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Amazing Grace

Amazing Grace

4.0 1
by Spiritualized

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Jason Pierce is no stranger to the feedback-drenched garage rock that kicks off Amazing Grace, Spiritualized's fifth album. Although his group is better known for lushly orchestrated, gospel-tinged recordings such as 1997's Ladies and Gentlemen We Are Floating in Space, Pierce has returned to


Jason Pierce is no stranger to the feedback-drenched garage rock that kicks off Amazing Grace, Spiritualized's fifth album. Although his group is better known for lushly orchestrated, gospel-tinged recordings such as 1997's Ladies and Gentlemen We Are Floating in Space, Pierce has returned to the heady sounds of his youth with Spacemen 3, a group equally inspired by the Stooges, the 13th Floor Elevators, and a battery of mind-altering drugs. In fact, he recently told the NME that the rawness of groups such as the White Stripes inspired him to crank the amp volumes back up to 11 -- and the clamoring fuzz and drone of songs such as "This Little Life of Mine" and "She Kissed Me (It Felt like a Hit)," Amazing Grace's opening pair, bears that out. Even so, Pierce still finds time to bare his soul, revealing the dangerous flip side to his aggressive search for the high -- whether attained by sex, drugs, rock 'n' roll, or religious ecstasy. On "Hold On," Pierce sounds as if he's scraping up all remaining psychic energy on his plea to hold on "to those that you love / 'cause...death cannot take what you've already lost," his desperate voice bobbing atop a gospel-infused arrangement of acoustic guitar, piano, and harmonica. Amazing Grace is split between confessional moments, such as the sweeping "Oh, Baby" and "Lord Let It Rain on Me," where Pierce's heartache is cushioned by a gospel choir -- it's no accident that this disc shares a name with Aretha's towering return-to-the-church album -- and more upbeat, garage-styled rockers, such as the Dylan-inspired romp "Cheapster," and the amalgam, for Pierce and his audience, is still transcendent.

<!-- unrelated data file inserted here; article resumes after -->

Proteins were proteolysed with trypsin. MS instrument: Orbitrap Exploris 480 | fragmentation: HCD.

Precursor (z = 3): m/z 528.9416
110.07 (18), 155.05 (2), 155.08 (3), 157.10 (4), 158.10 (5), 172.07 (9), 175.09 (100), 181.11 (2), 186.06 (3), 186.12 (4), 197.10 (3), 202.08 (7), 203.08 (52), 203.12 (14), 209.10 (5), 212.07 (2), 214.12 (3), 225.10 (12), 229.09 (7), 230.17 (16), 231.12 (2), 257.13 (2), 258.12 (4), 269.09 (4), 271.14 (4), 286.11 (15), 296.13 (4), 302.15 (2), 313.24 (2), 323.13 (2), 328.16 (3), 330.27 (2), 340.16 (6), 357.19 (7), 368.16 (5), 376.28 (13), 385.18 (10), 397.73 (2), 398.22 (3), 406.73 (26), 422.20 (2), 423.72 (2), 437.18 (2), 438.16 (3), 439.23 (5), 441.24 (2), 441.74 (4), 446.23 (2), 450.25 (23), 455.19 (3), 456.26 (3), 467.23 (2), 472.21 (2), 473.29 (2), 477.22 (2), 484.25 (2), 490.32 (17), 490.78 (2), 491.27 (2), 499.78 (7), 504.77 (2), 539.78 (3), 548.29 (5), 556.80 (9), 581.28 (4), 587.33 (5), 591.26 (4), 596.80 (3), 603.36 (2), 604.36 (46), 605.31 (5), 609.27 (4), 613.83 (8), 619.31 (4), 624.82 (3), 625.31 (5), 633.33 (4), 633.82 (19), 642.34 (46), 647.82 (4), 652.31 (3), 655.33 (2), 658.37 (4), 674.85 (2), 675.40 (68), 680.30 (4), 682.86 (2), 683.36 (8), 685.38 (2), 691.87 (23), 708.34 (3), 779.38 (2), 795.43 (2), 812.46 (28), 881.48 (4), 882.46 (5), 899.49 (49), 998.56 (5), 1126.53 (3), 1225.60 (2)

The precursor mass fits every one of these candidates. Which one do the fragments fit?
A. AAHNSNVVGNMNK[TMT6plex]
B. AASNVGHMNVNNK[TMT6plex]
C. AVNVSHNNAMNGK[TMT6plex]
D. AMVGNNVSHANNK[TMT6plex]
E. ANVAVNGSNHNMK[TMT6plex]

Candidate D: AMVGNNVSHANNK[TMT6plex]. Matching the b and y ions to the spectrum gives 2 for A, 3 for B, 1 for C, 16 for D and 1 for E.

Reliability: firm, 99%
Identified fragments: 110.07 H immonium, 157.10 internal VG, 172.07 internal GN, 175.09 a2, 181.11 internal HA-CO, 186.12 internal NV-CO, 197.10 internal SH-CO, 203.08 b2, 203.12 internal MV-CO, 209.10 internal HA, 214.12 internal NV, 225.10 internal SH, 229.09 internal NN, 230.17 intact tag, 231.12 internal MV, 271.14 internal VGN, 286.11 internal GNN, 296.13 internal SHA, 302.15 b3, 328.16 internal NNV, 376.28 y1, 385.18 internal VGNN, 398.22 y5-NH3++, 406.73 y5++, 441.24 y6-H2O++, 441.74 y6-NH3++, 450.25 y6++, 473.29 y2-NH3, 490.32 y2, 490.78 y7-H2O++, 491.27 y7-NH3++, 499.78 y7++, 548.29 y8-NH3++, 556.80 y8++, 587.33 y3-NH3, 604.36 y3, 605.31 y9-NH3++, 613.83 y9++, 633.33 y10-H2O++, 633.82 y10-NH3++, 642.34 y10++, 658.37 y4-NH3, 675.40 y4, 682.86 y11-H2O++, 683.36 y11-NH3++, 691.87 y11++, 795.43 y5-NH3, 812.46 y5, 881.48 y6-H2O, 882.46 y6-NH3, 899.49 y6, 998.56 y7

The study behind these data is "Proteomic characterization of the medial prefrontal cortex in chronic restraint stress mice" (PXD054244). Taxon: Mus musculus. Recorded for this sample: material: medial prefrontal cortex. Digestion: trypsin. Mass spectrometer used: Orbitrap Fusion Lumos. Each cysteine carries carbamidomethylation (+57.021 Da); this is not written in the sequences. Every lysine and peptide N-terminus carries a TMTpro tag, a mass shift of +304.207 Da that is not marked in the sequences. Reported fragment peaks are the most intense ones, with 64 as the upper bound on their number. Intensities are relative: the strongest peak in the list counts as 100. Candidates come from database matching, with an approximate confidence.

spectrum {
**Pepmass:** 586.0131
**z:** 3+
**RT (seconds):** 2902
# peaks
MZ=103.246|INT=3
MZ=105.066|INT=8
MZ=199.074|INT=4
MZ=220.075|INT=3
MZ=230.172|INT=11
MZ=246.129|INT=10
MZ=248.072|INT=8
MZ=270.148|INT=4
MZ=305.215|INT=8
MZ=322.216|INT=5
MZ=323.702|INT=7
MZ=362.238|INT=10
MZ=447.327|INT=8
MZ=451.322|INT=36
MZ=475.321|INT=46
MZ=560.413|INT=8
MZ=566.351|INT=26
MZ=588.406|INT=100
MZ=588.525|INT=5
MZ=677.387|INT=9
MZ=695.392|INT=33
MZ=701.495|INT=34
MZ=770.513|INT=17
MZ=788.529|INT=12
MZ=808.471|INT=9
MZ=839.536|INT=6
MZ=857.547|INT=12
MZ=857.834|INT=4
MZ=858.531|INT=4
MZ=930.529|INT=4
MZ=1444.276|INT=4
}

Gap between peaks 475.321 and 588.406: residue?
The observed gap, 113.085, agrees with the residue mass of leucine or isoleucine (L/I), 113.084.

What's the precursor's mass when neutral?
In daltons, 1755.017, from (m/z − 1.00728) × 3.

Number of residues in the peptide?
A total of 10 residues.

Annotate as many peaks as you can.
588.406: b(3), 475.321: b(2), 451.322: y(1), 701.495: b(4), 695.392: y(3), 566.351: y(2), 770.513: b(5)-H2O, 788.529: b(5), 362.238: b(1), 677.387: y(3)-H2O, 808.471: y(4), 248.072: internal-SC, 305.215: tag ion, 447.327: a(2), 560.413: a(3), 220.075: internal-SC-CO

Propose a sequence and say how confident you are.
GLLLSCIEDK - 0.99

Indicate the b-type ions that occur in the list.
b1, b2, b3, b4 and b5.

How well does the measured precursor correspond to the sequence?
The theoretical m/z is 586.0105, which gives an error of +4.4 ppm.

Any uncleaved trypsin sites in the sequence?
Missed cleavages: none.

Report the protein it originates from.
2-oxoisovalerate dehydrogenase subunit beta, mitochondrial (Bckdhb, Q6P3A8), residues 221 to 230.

Editorial Reviews

All Music Guide - Heather Phares